09/06/20 As retailers across Limerick pulled up their shutters this week for the first time in three months, the largest business representative body in the Mid West has issued a stark warning that unless local shoppers return to spend in store some Limerick retailers won’t make it through the winter.
“It is critical that support for Limerick retail continues beyond the initial pent-up demand” said Dee Ryan, CEO at Limerick Chamber.
Retail and hospitality has been one of the most disrupted sectors in the last decade, with online browsing and shopping changing patterns of how people spend money.
“We all have a renewed appreciation for local suppliers since the start of the pandemic, it is important that we stay engaged with shopping locally and continue that good habit in store with our retailers.’
In recent times Limerick Chamber has highlighted a need for a delivery strategy for the City, called for the development of a shop canopy scheme and a paint your building scheme along with other measures for enhanced cleaning and way-finding to increase the city’s appeal as a destination of choice for shoppers.
“We have some truly vibrant retailers in the city – both established and new – and it is in all of our interest to support them. In the last 18 months I have raised a range of issues with our local authority on behalf of members, calling for a dedicated resource to help address the challenges so I was pleased to welcome the appointment of a City Centre Revitalisation Manager in February to enhance city centre shopper experience. Limerick Chamber has a long list of action items to pursue with MS Larkin and looks forward to seeing results”.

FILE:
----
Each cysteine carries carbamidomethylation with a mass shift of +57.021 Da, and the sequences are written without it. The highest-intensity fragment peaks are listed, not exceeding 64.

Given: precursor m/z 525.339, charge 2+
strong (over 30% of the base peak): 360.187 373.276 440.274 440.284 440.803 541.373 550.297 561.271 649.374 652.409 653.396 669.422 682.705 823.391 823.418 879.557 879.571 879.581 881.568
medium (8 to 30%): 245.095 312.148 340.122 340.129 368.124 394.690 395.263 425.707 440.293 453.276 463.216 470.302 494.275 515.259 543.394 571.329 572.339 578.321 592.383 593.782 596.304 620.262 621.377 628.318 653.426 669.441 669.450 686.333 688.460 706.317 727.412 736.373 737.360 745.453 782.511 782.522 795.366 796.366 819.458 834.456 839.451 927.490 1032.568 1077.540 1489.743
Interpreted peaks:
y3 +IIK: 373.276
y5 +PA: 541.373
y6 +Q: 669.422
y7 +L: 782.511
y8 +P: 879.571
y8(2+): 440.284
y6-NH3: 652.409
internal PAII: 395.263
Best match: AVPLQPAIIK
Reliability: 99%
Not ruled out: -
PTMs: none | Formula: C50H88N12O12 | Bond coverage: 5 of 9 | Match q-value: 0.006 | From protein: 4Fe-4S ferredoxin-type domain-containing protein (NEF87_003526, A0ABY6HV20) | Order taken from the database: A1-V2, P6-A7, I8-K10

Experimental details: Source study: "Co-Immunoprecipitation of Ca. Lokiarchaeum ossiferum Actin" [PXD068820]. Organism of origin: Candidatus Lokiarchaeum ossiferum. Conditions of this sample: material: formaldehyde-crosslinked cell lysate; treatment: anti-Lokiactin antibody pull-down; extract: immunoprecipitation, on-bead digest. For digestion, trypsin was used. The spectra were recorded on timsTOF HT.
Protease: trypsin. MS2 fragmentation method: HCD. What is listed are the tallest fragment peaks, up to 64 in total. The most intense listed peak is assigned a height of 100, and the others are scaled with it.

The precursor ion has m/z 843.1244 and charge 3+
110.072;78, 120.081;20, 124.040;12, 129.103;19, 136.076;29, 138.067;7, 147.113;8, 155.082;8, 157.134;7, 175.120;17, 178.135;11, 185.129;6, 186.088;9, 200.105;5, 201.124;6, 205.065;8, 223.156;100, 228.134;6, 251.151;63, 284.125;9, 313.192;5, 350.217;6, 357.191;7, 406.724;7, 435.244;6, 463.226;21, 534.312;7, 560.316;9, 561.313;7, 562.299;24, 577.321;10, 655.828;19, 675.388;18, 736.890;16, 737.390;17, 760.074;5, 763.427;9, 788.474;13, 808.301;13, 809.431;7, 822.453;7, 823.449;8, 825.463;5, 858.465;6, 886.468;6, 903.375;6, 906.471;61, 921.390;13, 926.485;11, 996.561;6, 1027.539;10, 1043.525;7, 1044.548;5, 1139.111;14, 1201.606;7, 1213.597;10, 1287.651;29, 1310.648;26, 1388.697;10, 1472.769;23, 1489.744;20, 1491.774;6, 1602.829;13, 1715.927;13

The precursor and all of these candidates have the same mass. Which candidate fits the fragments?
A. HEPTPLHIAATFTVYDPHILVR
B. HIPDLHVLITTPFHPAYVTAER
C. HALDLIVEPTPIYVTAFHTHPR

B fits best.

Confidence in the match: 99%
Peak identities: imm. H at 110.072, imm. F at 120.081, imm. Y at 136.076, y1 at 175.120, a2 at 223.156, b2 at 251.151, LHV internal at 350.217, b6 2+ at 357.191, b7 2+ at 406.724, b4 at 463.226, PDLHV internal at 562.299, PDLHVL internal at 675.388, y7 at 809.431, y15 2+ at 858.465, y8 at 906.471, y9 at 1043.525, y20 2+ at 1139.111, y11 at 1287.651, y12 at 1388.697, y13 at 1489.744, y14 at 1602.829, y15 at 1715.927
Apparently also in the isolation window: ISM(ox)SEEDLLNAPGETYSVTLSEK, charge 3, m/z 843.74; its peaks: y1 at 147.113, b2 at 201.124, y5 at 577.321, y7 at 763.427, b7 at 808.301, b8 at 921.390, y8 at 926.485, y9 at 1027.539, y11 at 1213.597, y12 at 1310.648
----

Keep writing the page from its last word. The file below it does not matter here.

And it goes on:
Accepting that there is an ownness on retailers to have up to date strategies for creating ‘Social media moments’ and in store experiences for shoppers, Ms Ryan said “when you shop in person with an independent retailer you should expect a stylist experience, difficult to replicate online in a chat box. Go in to have a consultation with store owners and staff, and avail of the professional advice and experts’ eye that is part of the service.”
The Chamber is very concerned about vacant units and sites which it describes as a ‘blight’ on our streetscapes. “Unfortunately, we are now likely to be facing a compounded problem with vacant units across the city and county. Vacant units are eye-sores that detract from the huge effort being put in by business owners and tidy towns committees to the upkeep of their premises. We need an innovative strategy for filling these units including enticements to attract next generation retailers to choose Limerick locations.”
Welcoming the draft plans to Reopen the City and County Ms Ryan said “this type of forward thinking from the local authority must be welcomed and is evidence of a new and innovative approach. If we keep doing things the same way we have always done them we will get the same declining result.”
She continued “I have already spoken to Council officials regarding the need for queuing and safety measures to be put in place outside of popular department stores and shops. We can build on the example of uniform pavement stickers and signage for physical distancing set by Dublin City Council and other cities. We should go further to include on-street entertainment, buskers etc, for very welcome shoppers as they start to come back in – now is the time to make people feel welcome.
The Chamber has a vision for a thriving urban experience in Limerick, at the heart of it is the delivery of the hero investment project of O’Connell Street which should be accelerated to give retailers and businesses the support they deserve as quickly as possible. I urge more retailers to join, become members and feed in to our work to advance plans to improve the experience for us all. It’s a very exciting time for Limerick.”